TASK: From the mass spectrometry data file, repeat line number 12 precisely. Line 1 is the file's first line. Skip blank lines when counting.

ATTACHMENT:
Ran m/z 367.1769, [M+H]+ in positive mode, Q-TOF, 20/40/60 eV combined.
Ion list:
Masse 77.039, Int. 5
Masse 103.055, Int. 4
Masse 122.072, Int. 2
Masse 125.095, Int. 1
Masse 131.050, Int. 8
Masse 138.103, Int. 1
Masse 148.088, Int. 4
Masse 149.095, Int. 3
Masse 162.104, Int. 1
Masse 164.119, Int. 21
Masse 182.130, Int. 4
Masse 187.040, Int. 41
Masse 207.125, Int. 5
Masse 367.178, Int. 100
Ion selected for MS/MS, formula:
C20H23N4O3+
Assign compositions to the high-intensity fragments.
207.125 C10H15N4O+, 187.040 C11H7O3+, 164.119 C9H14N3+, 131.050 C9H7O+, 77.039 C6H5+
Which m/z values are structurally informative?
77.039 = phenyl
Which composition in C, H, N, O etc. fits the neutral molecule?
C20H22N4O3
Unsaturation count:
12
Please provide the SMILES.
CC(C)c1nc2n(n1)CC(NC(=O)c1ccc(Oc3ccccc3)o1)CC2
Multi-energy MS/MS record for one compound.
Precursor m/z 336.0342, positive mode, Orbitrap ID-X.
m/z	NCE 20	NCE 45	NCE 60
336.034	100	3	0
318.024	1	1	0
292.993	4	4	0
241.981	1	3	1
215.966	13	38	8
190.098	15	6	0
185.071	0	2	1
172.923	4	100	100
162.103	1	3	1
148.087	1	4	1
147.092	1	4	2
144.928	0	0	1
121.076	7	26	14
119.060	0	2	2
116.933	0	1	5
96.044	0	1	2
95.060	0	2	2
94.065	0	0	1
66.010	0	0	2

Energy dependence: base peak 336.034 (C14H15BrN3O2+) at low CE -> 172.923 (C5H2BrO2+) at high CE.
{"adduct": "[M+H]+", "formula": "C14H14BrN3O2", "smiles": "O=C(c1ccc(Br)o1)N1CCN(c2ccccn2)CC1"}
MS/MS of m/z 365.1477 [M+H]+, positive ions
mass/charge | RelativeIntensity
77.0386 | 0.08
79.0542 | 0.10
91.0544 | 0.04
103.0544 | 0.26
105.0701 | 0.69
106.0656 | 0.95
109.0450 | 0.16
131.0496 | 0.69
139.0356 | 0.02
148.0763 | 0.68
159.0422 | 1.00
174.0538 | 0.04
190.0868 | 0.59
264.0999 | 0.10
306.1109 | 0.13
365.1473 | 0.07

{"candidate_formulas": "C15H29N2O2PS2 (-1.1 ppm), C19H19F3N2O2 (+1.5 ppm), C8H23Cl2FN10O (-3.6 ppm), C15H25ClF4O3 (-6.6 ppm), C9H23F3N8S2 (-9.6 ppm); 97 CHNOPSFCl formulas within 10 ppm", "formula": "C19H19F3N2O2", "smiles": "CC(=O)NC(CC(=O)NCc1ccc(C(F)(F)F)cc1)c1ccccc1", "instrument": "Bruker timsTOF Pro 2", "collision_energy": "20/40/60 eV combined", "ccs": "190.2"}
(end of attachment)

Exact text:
Masse 164.119, Int. 21